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Metro Council appoints longtime resident fill District 1 vacancy

Angela Bowens represents District 1 on Metro Council
Louisville Metro Council
Angela Bowens represents District 1 on Metro Council

Democrat Angela Bowens, 55, will represent residents of Louisville's District 1 on Metro Council until early January.

Bowens, who currently works as an accounts receivable manager at the psychiatric residential treatment center Uspiritus, received a majority of the votes from sitting Metro Council members Thursday night.

She’ll serve out the rest of Jessica Green’s term after Green was appointed by Gov. Andy Beshear to a vacant Jefferson County Circuit Court seat. Green resigned in mid-February after representing District 1 since 2015. The district includes historically Black neighborhoods in west Louisville, such as Chickasaw, Park Duvalle and Parkland.

Bowens was sworn in immediately following the vote. She thanked the Metro Council members in attendance.

“To Jessica [Green], I will do the best to continue what you have done here,” she said. “I definitely want to represent District 1.”

In addition to her work at Uspiritus, Bowens volunteers with Jefferson County Public Schools. She was also a member of the Leadership Louisville Class of 2021, a professional development program for community leaders.

During interviews on Monday, Metro Council members asked Bowens and the other candidates about their experience and top priorities. Bowens said she wants to focus on reducing crime in District 1 and improving the relationship between the community and the police.

“My house was shot up about six months ago,” she said. “We have to find some way to communicate with each other, because the bottom line is crime is like cancer, it spreads. The only way to stop it is to address the issue and make everyone accountable.”

Bowens also said she thinks Louisville Metro can do more to provide job opportunities and programming for the city’s youth. 

She said, as a lifelong resident of District 1, she’s seen the area change for better and for worse.

“It’s very hard to stay there when you can go, but my heart is there,” she said. “And I know there’s hope there.”

Bowens beat out 10 other applicants who were certified as eligible by the Jefferson County Attorney’s Office. Two candidates, Dustin Cox and DuWayne Gant, withdrew from the running prior to the final vote.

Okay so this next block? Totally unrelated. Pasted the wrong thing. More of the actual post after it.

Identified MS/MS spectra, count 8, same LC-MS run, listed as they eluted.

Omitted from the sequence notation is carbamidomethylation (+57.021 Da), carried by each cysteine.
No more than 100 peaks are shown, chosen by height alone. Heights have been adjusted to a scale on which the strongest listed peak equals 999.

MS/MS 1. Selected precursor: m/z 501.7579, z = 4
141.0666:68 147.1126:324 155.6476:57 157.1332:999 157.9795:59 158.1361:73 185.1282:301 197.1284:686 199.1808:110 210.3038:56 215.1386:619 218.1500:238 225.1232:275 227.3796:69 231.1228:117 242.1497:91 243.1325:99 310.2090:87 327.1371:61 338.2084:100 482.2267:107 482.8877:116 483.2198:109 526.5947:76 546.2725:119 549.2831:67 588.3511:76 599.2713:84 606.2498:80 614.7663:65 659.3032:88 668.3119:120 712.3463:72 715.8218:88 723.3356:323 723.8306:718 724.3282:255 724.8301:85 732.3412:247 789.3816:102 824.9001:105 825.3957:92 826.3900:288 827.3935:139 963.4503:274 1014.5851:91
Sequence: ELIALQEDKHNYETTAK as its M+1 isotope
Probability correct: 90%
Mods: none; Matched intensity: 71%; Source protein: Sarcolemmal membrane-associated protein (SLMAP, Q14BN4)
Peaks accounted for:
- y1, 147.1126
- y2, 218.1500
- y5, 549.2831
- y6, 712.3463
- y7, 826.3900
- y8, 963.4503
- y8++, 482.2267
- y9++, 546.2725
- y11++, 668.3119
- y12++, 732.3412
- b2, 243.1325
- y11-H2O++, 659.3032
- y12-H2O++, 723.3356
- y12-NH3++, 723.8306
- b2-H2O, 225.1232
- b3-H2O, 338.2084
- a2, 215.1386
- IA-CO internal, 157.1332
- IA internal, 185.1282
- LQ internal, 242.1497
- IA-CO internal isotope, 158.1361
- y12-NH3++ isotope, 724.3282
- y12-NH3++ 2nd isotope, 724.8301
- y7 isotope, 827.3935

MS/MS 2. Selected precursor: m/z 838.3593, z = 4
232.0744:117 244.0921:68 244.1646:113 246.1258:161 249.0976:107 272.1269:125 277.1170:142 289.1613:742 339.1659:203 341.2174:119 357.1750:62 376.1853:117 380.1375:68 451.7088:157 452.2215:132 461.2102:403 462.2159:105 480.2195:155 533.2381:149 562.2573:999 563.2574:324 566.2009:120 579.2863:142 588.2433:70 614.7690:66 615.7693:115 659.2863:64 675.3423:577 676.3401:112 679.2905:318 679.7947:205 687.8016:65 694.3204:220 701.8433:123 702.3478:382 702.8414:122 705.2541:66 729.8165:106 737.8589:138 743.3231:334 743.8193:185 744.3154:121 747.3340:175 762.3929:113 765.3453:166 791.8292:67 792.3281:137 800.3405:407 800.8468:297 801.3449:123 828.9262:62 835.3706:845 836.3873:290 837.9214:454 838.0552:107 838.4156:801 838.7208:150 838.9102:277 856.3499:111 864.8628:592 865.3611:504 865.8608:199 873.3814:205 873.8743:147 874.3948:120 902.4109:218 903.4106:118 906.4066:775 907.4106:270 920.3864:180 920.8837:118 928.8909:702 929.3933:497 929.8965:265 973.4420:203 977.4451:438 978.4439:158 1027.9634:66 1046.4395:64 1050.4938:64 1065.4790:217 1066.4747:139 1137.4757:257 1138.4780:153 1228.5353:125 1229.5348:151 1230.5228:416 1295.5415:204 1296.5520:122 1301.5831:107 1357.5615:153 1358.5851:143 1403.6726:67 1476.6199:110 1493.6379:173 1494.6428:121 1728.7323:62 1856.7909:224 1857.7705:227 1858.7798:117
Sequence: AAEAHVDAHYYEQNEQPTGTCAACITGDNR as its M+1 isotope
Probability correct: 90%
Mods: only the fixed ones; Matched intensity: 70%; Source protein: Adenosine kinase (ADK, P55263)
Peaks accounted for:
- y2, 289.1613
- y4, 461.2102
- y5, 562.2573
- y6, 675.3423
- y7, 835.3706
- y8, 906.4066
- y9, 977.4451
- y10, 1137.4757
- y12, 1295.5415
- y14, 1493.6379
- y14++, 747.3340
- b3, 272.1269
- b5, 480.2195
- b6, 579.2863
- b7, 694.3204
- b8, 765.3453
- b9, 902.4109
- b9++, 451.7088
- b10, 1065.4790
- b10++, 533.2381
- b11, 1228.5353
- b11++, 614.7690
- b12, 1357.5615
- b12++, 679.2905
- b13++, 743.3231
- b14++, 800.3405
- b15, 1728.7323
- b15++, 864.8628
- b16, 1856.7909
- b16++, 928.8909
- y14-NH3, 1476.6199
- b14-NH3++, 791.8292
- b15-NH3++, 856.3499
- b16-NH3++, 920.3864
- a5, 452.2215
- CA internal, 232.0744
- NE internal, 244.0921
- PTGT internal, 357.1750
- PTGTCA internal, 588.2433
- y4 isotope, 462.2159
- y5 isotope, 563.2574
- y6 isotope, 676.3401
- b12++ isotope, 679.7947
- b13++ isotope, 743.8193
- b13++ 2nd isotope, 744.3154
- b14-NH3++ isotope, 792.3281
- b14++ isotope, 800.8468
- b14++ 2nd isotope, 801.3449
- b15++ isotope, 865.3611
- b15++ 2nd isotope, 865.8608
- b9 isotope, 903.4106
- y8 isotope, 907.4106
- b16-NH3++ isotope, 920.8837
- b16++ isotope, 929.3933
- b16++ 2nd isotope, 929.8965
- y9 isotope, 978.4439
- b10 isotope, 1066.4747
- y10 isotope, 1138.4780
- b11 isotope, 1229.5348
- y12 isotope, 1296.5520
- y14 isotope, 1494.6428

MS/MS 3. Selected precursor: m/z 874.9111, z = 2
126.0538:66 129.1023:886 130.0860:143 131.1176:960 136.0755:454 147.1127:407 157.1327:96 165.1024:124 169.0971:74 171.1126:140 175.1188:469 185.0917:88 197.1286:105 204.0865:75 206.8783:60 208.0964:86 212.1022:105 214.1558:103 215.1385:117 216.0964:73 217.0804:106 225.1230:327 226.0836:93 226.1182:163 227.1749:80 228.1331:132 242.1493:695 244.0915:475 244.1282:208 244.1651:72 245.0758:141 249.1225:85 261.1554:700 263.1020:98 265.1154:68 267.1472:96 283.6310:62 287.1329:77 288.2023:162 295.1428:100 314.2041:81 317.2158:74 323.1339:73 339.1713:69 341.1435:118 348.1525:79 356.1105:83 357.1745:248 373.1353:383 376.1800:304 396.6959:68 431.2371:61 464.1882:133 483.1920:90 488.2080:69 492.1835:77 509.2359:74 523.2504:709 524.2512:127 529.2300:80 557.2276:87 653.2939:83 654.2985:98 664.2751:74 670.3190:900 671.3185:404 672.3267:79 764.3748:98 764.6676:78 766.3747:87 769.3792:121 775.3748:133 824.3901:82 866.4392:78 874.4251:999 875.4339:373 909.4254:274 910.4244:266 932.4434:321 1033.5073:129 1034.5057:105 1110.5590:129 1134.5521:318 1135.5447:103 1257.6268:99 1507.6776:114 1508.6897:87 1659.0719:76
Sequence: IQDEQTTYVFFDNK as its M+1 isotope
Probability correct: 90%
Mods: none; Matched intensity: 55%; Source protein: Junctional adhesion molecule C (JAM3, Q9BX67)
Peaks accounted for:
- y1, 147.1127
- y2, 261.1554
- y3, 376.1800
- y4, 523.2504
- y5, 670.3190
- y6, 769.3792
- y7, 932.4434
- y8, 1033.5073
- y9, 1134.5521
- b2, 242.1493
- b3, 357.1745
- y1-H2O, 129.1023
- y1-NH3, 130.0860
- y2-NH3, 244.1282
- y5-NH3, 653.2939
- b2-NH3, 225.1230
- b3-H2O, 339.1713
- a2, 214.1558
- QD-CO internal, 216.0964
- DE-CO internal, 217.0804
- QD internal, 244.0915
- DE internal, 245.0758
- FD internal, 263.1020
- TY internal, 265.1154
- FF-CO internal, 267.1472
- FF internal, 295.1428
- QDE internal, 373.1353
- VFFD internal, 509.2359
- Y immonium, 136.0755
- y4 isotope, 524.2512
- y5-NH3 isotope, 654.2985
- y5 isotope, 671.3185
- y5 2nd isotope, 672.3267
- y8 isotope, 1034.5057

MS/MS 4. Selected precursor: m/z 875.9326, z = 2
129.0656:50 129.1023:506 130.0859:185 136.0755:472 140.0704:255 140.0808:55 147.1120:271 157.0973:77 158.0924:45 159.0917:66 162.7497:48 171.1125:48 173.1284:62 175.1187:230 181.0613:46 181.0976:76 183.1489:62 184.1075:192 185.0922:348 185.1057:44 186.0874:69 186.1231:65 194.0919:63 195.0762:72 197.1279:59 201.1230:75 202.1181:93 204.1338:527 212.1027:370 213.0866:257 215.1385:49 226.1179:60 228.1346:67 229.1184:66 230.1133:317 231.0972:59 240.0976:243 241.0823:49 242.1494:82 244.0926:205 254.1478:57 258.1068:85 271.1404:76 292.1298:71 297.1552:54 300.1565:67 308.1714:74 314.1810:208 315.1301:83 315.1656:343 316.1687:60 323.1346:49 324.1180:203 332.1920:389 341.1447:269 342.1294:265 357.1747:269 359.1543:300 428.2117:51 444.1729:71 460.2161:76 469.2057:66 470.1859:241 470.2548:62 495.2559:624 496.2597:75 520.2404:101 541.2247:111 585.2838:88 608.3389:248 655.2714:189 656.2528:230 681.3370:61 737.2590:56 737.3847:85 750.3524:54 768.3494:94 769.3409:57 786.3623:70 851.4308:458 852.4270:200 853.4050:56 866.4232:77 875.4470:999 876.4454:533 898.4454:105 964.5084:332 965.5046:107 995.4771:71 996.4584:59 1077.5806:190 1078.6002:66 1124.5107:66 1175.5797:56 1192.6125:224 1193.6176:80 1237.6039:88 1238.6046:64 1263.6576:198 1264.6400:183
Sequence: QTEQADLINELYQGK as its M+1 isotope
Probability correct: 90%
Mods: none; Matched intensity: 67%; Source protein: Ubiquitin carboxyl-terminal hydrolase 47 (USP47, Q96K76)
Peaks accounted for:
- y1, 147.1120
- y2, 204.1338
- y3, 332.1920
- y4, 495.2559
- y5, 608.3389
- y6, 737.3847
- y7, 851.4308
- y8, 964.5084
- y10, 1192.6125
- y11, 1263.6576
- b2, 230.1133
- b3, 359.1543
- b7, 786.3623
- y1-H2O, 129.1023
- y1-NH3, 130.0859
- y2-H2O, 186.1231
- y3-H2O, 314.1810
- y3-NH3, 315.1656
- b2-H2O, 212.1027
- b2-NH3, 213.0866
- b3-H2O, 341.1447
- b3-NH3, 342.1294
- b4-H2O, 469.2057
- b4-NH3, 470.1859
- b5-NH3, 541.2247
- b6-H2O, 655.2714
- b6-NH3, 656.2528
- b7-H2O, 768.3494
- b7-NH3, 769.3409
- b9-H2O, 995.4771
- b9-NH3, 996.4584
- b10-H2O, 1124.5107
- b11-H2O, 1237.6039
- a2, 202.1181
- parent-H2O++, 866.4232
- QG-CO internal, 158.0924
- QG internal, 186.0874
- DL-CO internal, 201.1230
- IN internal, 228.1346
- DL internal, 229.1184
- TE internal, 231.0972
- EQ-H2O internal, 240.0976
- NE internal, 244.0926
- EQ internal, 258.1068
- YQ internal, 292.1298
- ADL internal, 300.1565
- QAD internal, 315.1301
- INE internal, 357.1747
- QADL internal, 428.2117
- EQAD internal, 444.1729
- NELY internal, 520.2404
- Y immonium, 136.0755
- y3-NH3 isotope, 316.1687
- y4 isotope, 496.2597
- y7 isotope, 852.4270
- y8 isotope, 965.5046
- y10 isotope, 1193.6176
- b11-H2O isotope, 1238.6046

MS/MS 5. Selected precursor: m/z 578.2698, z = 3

Concerns about influencing the upcoming election

Bowens will represent District 1 for the remainder of Green’s term, which ends in early January, when the winner of November’s general election is sworn in. All of the odd-numbered districts are up for election this year, though only seven are contested races.

There are currently five candidates for the District 1 seat: one Republican and four Democrats. Bowens is not one of them. 

Three of those candidates applied for the temporary appointment but were unsuccessful. That may be due, in part, to some Metro Council members’ concerns about giving an advantage to someone running for office. 

During the Monday interviews, District 17’s Markus Winkler, the Democratic Caucus chair, asked each of the applicants whether they believed appointing someone in the running for the District 1 seat would give an unfair advantage. 

“If people see their name out there, they’re going to lean toward that person role,” said applicant Victor Keye, who is not on the ballot. “I do believe that whoever takes this role as interim will have a little bit of a leg up.”

Even some of the applicants who are campaigning for the District 1 seat, like Democrat Richard Whitlock, Jr., said it would give a candidate momentum, which is important in elections.

Prior to Thursday night’s vote, District 4 Council Member Jecorey Arthur, a Democrat, said he had similar concerns and would not vote to appoint someone running in the upcoming council elections.

“I strongly believe that the voters within District 1 need to be selecting who their elected representative is,” Arthur said. “We talk about democracy a whole lot, and that’s what that looks like.”

The four Democrats in the race will face off in a primary on May 17. The winner will be on the ballot against the lone Republican candidate, Charlie Bell, in November.

Roberto Roldan is the City Politics and Government Reporter for WFPL. Email Roberto at rroldan@lpm.org.